Long-Term Loans Vs. Bonds
Original post by Michael Wolfe of Demand Media
When a company faces the need to take out financing, it can choose from several options in securing it. Among the two most popular are loans from one or more investors and issuing bonds to investors. Both of these methods of securing operating capital have advantages and disadvantages linked to risk and the amount of money the company will spend servicing the loans.
Advantages of Long-Term Loans
Perhaps the main advantage of a long-term loan is that the company that is taking out the loan will have the choice of approaching a large number of lenders when seeking the loan. Each of these lenders may be willing to accept different terms for the loan. This can lead to a lower interest rate or a flexible payment structure. This is in contrast to the relative rigidity of the bond market.
Advantages of Bonds
One of the chief advantages of bonds, however, is that the borrower has great certainty that the payment rate of the bond will not deviate over time. In the case of a long-term loan, if the loan is structured so that the borrower pays an adjustable interest rate, then the cost of servicing the loan may rise suddenly. In addition, the baseline interest rate for bonds is often lower than for loans.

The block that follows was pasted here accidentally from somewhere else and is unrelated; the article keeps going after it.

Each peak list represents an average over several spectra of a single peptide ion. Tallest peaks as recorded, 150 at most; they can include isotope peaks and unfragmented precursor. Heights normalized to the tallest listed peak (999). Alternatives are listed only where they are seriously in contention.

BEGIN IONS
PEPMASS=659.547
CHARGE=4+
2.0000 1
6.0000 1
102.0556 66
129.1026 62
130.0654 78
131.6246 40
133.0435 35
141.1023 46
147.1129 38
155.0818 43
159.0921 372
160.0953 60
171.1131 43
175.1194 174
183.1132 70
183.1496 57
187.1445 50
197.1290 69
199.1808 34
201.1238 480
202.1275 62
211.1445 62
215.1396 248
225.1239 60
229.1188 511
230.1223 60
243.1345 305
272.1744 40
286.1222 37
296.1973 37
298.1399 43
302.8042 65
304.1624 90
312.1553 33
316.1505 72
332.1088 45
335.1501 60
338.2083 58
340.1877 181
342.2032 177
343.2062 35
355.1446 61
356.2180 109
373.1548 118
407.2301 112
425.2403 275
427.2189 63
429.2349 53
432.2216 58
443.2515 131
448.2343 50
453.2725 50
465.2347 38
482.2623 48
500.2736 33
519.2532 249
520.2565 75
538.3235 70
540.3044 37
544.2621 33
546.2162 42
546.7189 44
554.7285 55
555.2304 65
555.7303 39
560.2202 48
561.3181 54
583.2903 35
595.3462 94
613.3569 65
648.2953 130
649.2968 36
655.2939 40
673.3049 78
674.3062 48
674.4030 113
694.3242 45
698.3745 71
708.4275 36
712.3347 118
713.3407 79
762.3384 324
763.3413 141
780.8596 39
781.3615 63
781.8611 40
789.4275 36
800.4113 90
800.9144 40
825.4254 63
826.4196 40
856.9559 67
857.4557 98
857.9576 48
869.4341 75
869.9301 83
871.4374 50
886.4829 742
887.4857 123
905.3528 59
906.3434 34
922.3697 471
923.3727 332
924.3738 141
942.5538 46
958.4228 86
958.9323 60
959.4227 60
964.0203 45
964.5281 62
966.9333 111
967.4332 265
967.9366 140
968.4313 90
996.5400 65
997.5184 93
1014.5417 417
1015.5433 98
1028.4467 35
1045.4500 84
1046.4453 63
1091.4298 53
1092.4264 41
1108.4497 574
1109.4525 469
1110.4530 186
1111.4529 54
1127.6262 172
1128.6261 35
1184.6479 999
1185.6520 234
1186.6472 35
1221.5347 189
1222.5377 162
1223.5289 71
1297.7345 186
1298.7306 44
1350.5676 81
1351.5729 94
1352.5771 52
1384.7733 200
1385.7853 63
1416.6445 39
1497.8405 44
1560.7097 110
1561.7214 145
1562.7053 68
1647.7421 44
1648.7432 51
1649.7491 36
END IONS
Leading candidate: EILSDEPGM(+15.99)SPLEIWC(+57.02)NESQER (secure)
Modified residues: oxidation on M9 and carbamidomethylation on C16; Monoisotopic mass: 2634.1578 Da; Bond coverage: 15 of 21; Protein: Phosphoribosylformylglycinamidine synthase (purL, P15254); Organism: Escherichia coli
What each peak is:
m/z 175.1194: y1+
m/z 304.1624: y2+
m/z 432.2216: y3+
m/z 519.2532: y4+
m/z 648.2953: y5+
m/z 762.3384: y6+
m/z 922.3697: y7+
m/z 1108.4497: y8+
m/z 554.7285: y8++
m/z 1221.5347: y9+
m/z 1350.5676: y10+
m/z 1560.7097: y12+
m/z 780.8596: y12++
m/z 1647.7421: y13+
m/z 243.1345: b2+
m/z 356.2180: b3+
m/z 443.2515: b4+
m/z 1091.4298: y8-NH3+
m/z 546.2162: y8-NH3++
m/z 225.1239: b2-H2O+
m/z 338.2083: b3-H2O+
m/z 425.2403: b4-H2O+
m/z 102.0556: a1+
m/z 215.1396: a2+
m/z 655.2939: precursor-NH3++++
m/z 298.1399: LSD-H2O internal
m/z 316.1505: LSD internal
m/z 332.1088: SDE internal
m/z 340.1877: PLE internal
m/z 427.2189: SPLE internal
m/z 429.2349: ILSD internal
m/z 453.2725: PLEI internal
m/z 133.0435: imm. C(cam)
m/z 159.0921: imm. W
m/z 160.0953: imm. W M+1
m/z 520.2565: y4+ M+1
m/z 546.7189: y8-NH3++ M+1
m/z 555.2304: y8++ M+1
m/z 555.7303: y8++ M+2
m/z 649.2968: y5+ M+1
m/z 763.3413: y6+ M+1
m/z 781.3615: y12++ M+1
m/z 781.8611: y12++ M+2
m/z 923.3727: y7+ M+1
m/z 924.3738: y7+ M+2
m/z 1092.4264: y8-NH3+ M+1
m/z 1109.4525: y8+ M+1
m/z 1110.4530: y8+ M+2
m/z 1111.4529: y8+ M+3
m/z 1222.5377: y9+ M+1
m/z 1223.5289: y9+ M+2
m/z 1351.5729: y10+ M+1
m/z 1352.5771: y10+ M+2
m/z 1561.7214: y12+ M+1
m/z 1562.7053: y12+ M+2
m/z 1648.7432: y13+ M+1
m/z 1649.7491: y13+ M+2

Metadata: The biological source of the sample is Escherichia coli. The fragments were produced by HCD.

Disadvantages of Long-Term Loans
One of the chief disadvantages of long-term loans is that many banks are unwilling to issue loans to businesses at a fixed rate of interest for a long period of time. This means that the borrower will end up having to a pay a variable rate of interest, one that will fluctuate with changes in the market rate. If interest rates skyrocket, the cost of the loan can become very high.
Disadvantages of Bonds
However, while bonds may be more stable, they are also less flexible. When issuing a bond, a company must issue it according to the strict rules of the bond market. And, unlike a long-term loan, which can be modified and refinanced, a company cannot generally modify the terms of a bond. In addition, the origination costs of a bond are often higher than those of a long-term loan, as the bond must be pitched to investors.
- "Business Management: Fresh Perspectives"; S. Goodman; 2007
About the Author
Michael Wolfe has been writing and editing since 2005, with a background including both business and creative writing. He has worked as a reporter for a community newspaper in New York City and a federal policy newsletter in Washington, D.C. Wolfe holds a B.A. in art history and is a resident of Brooklyn, N.Y.